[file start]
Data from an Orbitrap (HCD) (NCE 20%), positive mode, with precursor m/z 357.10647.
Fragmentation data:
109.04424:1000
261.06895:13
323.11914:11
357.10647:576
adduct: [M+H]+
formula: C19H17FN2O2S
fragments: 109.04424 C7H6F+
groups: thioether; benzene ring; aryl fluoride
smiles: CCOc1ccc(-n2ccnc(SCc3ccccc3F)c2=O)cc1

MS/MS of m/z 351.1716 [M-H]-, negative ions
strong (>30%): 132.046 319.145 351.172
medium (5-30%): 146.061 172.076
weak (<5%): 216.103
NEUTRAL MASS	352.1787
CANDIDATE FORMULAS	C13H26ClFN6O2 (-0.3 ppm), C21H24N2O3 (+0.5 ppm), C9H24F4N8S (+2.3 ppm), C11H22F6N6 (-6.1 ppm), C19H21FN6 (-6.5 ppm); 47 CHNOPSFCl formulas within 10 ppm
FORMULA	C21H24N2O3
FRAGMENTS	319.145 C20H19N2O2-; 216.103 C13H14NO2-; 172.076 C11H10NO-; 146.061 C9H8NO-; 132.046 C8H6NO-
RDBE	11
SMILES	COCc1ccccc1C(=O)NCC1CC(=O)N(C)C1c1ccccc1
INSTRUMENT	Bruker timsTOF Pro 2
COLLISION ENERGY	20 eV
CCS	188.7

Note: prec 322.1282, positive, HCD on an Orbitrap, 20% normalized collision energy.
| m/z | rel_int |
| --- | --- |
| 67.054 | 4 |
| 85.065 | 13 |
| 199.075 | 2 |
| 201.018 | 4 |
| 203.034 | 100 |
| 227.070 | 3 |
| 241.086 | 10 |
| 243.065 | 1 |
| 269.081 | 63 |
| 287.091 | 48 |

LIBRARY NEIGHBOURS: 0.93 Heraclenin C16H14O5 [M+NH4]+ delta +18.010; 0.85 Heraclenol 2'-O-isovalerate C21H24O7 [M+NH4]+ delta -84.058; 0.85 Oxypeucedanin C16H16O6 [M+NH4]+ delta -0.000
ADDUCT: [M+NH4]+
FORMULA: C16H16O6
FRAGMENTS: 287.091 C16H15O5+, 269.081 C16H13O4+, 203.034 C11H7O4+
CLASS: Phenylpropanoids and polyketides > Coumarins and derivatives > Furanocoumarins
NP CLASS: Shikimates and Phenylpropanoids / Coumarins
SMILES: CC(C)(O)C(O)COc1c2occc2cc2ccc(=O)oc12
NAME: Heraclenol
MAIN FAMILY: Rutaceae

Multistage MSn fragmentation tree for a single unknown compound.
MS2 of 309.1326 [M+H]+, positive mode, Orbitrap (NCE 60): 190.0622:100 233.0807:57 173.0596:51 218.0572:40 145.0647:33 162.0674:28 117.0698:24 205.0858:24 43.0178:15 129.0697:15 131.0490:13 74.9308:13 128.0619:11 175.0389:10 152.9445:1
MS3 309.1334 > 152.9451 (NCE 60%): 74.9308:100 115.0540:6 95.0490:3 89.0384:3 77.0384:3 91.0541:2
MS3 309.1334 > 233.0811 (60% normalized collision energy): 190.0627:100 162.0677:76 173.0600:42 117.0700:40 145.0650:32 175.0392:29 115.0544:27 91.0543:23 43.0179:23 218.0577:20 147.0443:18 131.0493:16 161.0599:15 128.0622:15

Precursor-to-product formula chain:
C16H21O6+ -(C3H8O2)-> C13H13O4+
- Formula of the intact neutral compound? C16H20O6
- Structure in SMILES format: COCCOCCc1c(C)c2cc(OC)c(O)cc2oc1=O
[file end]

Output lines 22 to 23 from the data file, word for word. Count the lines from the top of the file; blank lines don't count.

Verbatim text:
INSTRUMENT	Bruker timsTOF Pro 2
COLLISION ENERGY	20 eV